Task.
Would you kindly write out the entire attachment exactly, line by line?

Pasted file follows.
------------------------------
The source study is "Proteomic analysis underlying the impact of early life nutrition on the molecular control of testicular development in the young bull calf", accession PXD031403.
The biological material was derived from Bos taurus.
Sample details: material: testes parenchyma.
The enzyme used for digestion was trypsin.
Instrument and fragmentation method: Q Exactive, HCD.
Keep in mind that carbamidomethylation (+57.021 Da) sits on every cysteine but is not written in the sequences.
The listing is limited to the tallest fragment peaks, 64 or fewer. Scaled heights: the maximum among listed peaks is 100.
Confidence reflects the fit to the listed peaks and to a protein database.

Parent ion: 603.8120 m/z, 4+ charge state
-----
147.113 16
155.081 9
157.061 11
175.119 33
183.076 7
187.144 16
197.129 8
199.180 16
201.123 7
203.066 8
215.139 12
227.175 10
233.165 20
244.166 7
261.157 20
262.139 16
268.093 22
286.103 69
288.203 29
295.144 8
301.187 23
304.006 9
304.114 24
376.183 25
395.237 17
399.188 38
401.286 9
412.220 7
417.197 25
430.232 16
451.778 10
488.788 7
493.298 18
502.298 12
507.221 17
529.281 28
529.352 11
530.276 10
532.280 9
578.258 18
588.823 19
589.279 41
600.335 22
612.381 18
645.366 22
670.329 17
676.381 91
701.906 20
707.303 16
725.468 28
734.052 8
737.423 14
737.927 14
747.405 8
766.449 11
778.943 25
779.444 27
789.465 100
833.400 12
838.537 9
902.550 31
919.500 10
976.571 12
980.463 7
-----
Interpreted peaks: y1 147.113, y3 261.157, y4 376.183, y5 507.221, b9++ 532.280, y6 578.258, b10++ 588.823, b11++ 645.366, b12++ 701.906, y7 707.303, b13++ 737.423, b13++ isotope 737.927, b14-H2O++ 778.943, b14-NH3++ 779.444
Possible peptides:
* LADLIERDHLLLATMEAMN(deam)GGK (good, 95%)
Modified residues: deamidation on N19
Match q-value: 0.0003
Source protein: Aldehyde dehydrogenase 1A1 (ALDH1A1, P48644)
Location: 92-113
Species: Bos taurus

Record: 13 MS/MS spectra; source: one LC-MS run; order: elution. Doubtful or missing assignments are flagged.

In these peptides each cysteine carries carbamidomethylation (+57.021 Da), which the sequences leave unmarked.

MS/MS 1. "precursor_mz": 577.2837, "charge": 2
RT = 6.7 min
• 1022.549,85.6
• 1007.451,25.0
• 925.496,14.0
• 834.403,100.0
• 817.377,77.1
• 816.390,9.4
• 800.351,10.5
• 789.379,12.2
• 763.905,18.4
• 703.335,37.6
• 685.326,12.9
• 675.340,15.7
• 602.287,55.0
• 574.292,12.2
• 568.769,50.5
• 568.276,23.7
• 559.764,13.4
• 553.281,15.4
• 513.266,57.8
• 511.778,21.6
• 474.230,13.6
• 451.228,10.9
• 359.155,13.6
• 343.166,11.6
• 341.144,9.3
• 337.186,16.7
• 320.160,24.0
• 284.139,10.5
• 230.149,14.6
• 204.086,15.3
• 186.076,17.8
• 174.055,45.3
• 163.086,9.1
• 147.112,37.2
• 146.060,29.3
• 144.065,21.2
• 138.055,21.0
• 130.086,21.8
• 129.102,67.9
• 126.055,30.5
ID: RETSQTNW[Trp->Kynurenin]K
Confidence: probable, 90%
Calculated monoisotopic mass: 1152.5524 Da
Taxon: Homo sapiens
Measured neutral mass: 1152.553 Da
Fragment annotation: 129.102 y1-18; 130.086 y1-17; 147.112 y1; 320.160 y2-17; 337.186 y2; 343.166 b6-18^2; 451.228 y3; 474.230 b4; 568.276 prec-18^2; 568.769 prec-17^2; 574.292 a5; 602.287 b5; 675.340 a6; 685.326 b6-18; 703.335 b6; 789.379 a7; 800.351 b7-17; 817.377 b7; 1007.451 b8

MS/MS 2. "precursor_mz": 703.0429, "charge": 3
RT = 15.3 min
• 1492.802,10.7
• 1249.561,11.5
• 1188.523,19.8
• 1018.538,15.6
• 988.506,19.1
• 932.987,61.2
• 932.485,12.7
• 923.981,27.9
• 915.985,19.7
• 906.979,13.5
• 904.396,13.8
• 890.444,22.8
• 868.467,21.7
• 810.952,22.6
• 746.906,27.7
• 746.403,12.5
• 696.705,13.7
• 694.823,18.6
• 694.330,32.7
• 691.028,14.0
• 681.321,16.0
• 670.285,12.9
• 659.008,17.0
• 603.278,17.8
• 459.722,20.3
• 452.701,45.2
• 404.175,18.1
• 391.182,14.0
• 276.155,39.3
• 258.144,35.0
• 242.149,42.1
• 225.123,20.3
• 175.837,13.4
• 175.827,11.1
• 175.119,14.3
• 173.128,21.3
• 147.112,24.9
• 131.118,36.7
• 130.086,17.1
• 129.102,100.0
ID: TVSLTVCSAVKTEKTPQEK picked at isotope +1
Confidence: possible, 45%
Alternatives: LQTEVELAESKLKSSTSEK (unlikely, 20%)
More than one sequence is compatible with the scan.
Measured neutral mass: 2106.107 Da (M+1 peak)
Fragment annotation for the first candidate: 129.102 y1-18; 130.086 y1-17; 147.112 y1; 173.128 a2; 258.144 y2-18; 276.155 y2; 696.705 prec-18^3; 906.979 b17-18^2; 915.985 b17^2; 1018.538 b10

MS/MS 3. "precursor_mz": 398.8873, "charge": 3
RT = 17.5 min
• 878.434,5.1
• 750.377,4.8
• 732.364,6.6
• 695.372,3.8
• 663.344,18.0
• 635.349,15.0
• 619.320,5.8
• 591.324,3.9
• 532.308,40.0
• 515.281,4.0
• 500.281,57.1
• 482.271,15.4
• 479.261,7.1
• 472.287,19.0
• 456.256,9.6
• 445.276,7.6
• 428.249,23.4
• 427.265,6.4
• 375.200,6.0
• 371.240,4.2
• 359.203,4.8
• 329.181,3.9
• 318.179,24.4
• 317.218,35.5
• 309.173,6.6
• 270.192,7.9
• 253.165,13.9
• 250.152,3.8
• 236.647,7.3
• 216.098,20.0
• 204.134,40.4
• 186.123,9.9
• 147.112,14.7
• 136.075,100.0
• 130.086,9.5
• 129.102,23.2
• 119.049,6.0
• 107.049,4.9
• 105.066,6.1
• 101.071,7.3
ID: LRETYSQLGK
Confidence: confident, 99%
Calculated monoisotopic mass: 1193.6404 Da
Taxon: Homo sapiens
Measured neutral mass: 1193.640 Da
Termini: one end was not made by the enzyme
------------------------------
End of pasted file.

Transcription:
The source study is "Proteomic analysis underlying the impact of early life nutrition on the molecular control of testicular development in the young bull calf", accession PXD031403.
The biological material was derived from Bos taurus.
Sample details: material: testes parenchyma.
The enzyme used for digestion was trypsin.
Instrument and fragmentation method: Q Exactive, HCD.
Keep in mind that carbamidomethylation (+57.021 Da) sits on every cysteine but is not written in the sequences.
The listing is limited to the tallest fragment peaks, 64 or fewer. Scaled heights: the maximum among listed peaks is 100.
Confidence reflects the fit to the listed peaks and to a protein database.

Parent ion: 603.8120 m/z, 4+ charge state
-----
147.113 16
155.081 9
157.061 11
175.119 33
183.076 7
187.144 16
197.129 8
199.180 16
201.123 7
203.066 8
215.139 12
227.175 10
233.165 20
244.166 7
261.157 20
262.139 16
268.093 22
286.103 69
288.203 29
295.144 8
301.187 23
304.006 9
304.114 24
376.183 25
395.237 17
399.188 38
401.286 9
412.220 7
417.197 25
430.232 16
451.778 10
488.788 7
493.298 18
502.298 12
507.221 17
529.281 28
529.352 11
530.276 10
532.280 9
578.258 18
588.823 19
589.279 41
600.335 22
612.381 18
645.366 22
670.329 17
676.381 91
701.906 20
707.303 16
725.468 28
734.052 8
737.423 14
737.927 14
747.405 8
766.449 11
778.943 25
779.444 27
789.465 100
833.400 12
838.537 9
902.550 31
919.500 10
976.571 12
980.463 7
-----
Interpreted peaks: y1 147.113, y3 261.157, y4 376.183, y5 507.221, b9++ 532.280, y6 578.258, b10++ 588.823, b11++ 645.366, b12++ 701.906, y7 707.303, b13++ 737.423, b13++ isotope 737.927, b14-H2O++ 778.943, b14-NH3++ 779.444
Possible peptides:
* LADLIERDHLLLATMEAMN(deam)GGK (good, 95%)
Modified residues: deamidation on N19
Match q-value: 0.0003
Source protein: Aldehyde dehydrogenase 1A1 (ALDH1A1, P48644)
Location: 92-113
Species: Bos taurus

Record: 13 MS/MS spectra; source: one LC-MS run; order: elution. Doubtful or missing assignments are flagged.

In these peptides each cysteine carries carbamidomethylation (+57.021 Da), which the sequences leave unmarked.

MS/MS 1. "precursor_mz": 577.2837, "charge": 2
RT = 6.7 min
• 1022.549,85.6
• 1007.451,25.0
• 925.496,14.0
• 834.403,100.0
• 817.377,77.1
• 816.390,9.4
• 800.351,10.5
• 789.379,12.2
• 763.905,18.4
• 703.335,37.6
• 685.326,12.9
• 675.340,15.7
• 602.287,55.0
• 574.292,12.2
• 568.769,50.5
• 568.276,23.7
• 559.764,13.4
• 553.281,15.4
• 513.266,57.8
• 511.778,21.6
• 474.230,13.6
• 451.228,10.9
• 359.155,13.6
• 343.166,11.6
• 341.144,9.3
• 337.186,16.7
• 320.160,24.0
• 284.139,10.5
• 230.149,14.6
• 204.086,15.3
• 186.076,17.8
• 174.055,45.3
• 163.086,9.1
• 147.112,37.2
• 146.060,29.3
• 144.065,21.2
• 138.055,21.0
• 130.086,21.8
• 129.102,67.9
• 126.055,30.5
ID: RETSQTNW[Trp->Kynurenin]K
Confidence: probable, 90%
Calculated monoisotopic mass: 1152.5524 Da
Taxon: Homo sapiens
Measured neutral mass: 1152.553 Da
Fragment annotation: 129.102 y1-18; 130.086 y1-17; 147.112 y1; 320.160 y2-17; 337.186 y2; 343.166 b6-18^2; 451.228 y3; 474.230 b4; 568.276 prec-18^2; 568.769 prec-17^2; 574.292 a5; 602.287 b5; 675.340 a6; 685.326 b6-18; 703.335 b6; 789.379 a7; 800.351 b7-17; 817.377 b7; 1007.451 b8

MS/MS 2. "precursor_mz": 703.0429, "charge": 3
RT = 15.3 min
• 1492.802,10.7
• 1249.561,11.5
• 1188.523,19.8
• 1018.538,15.6
• 988.506,19.1
• 932.987,61.2
• 932.485,12.7
• 923.981,27.9
• 915.985,19.7
• 906.979,13.5
• 904.396,13.8
• 890.444,22.8
• 868.467,21.7
• 810.952,22.6
• 746.906,27.7
• 746.403,12.5
• 696.705,13.7
• 694.823,18.6
• 694.330,32.7
• 691.028,14.0
• 681.321,16.0
• 670.285,12.9
• 659.008,17.0
• 603.278,17.8
• 459.722,20.3
• 452.701,45.2
• 404.175,18.1
• 391.182,14.0
• 276.155,39.3
• 258.144,35.0
• 242.149,42.1
• 225.123,20.3
• 175.837,13.4
• 175.827,11.1
• 175.119,14.3
• 173.128,21.3
• 147.112,24.9
• 131.118,36.7
• 130.086,17.1
• 129.102,100.0
ID: TVSLTVCSAVKTEKTPQEK picked at isotope +1
Confidence: possible, 45%
Alternatives: LQTEVELAESKLKSSTSEK (unlikely, 20%)
More than one sequence is compatible with the scan.
Measured neutral mass: 2106.107 Da (M+1 peak)
Fragment annotation for the first candidate: 129.102 y1-18; 130.086 y1-17; 147.112 y1; 173.128 a2; 258.144 y2-18; 276.155 y2; 696.705 prec-18^3; 906.979 b17-18^2; 915.985 b17^2; 1018.538 b10

MS/MS 3. "precursor_mz": 398.8873, "charge": 3
RT = 17.5 min
• 878.434,5.1
• 750.377,4.8
• 732.364,6.6
• 695.372,3.8
• 663.344,18.0
• 635.349,15.0
• 619.320,5.8
• 591.324,3.9
• 532.308,40.0
• 515.281,4.0
• 500.281,57.1
• 482.271,15.4
• 479.261,7.1
• 472.287,19.0
• 456.256,9.6
• 445.276,7.6
• 428.249,23.4
• 427.265,6.4
• 375.200,6.0
• 371.240,4.2
• 359.203,4.8
• 329.181,3.9
• 318.179,24.4
• 317.218,35.5
• 309.173,6.6
• 270.192,7.9
• 253.165,13.9
• 250.152,3.8
• 236.647,7.3
• 216.098,20.0
• 204.134,40.4
• 186.123,9.9
• 147.112,14.7
• 136.075,100.0
• 130.086,9.5
• 129.102,23.2
• 119.049,6.0
• 107.049,4.9
• 105.066,6.1
• 101.071,7.3
ID: LRETYSQLGK
Confidence: confident, 99%
Calculated monoisotopic mass: 1193.6404 Da
Taxon: Homo sapiens
Measured neutral mass: 1193.640 Da
Termini: one end was not made by the enzyme